UM Math Graduate Students Seminar

Dr. Shigui Ruan
University of Miami

will present

Modeling the Transmission Dynamics of Influenza

Friday, April 26, 2013, 3:45pm
Ungar Building Room 402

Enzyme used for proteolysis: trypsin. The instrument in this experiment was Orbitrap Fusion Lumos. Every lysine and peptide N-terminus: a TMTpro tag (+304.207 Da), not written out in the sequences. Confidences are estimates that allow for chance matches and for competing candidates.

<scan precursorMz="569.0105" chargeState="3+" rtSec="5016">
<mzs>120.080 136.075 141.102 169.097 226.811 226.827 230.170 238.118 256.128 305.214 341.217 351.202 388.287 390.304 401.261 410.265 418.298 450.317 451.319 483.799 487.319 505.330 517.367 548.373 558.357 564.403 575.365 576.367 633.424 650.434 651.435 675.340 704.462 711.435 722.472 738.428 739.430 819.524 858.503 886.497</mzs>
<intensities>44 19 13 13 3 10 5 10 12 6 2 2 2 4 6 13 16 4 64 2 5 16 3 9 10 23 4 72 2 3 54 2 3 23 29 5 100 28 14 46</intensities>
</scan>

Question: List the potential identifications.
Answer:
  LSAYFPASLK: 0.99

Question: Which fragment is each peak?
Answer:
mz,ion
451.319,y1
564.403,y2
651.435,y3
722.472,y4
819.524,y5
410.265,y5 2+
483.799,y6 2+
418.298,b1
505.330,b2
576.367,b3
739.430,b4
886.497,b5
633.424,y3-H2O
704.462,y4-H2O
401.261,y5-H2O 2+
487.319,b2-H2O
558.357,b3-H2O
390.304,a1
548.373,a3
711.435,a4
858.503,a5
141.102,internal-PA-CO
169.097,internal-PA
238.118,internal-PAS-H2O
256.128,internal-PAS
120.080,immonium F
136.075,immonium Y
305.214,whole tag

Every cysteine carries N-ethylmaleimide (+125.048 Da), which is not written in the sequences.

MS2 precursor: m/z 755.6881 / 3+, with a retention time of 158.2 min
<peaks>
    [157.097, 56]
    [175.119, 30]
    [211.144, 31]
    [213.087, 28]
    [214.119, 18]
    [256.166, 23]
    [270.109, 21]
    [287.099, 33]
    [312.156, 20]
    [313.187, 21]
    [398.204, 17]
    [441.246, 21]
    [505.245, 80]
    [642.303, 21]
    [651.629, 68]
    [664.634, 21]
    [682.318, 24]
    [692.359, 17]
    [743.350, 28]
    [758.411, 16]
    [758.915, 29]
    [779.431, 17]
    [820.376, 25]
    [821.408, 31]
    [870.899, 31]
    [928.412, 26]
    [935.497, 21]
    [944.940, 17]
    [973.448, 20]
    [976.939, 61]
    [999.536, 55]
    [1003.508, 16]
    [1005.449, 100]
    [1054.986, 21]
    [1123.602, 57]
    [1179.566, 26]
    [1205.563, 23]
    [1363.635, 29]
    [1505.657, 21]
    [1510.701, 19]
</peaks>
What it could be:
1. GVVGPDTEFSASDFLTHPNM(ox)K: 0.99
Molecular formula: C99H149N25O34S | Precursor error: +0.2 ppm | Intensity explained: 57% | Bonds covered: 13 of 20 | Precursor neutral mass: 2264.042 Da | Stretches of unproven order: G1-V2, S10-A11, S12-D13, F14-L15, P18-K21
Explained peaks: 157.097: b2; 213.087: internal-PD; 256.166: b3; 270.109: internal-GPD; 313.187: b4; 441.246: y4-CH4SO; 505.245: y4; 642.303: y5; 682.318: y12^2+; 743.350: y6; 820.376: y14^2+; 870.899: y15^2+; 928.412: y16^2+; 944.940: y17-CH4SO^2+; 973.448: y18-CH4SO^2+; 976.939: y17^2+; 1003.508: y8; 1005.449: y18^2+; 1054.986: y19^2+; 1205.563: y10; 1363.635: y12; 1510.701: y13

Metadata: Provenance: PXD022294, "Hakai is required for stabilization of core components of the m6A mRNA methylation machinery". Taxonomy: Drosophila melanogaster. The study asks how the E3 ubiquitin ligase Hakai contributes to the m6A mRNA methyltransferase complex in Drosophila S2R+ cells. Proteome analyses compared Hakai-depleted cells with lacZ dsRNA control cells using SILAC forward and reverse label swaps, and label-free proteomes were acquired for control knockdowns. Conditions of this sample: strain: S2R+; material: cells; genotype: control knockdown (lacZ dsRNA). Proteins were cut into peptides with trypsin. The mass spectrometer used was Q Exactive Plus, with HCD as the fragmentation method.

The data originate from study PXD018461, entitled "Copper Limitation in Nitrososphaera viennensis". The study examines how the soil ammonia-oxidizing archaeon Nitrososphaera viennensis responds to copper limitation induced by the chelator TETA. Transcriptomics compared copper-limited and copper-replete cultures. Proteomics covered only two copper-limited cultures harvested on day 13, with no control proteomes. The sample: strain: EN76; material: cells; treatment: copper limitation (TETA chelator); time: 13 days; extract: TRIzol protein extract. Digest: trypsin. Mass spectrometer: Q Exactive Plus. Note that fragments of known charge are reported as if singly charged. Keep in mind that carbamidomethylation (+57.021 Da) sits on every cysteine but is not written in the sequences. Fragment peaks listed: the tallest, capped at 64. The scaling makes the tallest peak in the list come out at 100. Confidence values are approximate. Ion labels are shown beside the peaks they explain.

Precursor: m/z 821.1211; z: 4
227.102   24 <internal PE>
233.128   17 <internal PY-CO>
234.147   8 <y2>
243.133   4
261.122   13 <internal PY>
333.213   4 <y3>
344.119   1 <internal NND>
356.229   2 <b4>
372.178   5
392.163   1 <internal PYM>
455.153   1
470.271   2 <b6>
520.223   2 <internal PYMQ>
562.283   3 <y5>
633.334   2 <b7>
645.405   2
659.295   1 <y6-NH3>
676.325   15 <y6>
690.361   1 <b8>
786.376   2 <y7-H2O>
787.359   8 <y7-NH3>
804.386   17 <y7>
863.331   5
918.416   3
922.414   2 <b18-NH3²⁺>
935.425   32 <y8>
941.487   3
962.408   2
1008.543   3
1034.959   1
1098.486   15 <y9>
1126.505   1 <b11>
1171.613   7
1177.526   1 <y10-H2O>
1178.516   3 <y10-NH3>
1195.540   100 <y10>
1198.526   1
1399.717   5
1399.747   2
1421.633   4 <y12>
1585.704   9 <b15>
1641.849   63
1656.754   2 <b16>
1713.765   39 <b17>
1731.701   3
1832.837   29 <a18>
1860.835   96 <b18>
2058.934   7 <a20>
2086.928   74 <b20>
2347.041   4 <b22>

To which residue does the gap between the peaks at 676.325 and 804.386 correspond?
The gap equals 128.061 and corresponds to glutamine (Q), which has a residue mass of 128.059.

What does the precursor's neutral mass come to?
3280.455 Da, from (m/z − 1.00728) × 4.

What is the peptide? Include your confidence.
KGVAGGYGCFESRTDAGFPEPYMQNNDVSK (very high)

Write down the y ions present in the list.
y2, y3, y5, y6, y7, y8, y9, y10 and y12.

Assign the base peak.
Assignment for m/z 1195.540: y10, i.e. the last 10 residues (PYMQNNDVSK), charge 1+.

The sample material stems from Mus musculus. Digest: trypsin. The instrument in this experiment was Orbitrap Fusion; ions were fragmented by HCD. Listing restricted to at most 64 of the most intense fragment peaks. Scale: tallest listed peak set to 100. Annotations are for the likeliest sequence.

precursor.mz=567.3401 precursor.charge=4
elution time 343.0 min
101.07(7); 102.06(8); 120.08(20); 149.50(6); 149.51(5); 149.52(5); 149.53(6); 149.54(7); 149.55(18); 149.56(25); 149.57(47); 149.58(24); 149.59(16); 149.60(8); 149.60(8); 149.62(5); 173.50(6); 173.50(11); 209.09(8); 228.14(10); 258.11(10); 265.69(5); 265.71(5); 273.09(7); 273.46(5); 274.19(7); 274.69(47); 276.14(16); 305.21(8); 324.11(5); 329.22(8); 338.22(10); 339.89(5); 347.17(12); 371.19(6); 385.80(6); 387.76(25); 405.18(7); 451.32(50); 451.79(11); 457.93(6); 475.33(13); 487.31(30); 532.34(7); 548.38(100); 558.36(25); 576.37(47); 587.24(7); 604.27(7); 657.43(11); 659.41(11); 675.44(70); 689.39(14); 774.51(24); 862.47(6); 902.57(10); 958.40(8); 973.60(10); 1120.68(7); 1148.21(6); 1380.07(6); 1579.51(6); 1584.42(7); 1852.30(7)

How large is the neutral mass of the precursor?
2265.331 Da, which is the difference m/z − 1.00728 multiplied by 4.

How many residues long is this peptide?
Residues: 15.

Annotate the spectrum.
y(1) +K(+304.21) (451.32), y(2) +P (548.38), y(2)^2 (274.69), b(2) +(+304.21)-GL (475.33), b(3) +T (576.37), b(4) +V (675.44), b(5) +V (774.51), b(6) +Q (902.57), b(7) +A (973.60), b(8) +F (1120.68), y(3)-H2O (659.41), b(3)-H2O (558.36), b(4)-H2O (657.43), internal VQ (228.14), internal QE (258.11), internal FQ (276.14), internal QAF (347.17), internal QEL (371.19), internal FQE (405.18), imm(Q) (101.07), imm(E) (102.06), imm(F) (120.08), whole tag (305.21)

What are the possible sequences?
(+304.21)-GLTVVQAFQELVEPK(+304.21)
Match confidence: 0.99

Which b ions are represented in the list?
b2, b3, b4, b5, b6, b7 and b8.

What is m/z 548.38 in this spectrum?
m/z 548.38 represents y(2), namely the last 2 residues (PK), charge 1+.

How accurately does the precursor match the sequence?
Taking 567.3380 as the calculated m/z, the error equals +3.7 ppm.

Abstract:Influenza viruses infect about 5 million people and cause about 500,000 deaths each year around the world, the reasons for the seasonal influenza epidemics are still not clear. There are two types of changes in influenza A viruses: antigenic drift which occurs all the time and causes the annual influenza epidemics and antigenic shift which happens only occasionally but causes pandemics. In this talk, we first present an age-structured type evolutionary epidemiological model of influenza A drift, in which the susceptible class is continually replenished because the pathogen changes genetically and immunologically from one epidemic to the next, causing previously immune hosts to become susceptible. Applying our recent established center manifold theory for semilinear equations with non-dense domain, we show that Hopf bifurcation occurs in the model. This demonstrates that the age-structured type evolutionary epidemiological model of influenza A drift has an intrinsic tendency to oscillate due to the evolutionary and/or immunological changes of the influenza viruses. We then introduce a model to describe the evolution of a "super-strain" of influenza (i.e., a strain composed of avian, human, and swine strains). By modeling the transmission dynamics of this super-strain between humans and pigs, we determine that the evolution of a super-strain is very likely and show that the transmissibility of a super-strain and the interaction between humans and pigs determine the epidemic outcome. The results emphasize the necessity of global surveillance of influenza activity in pigs to prevent future pandemics.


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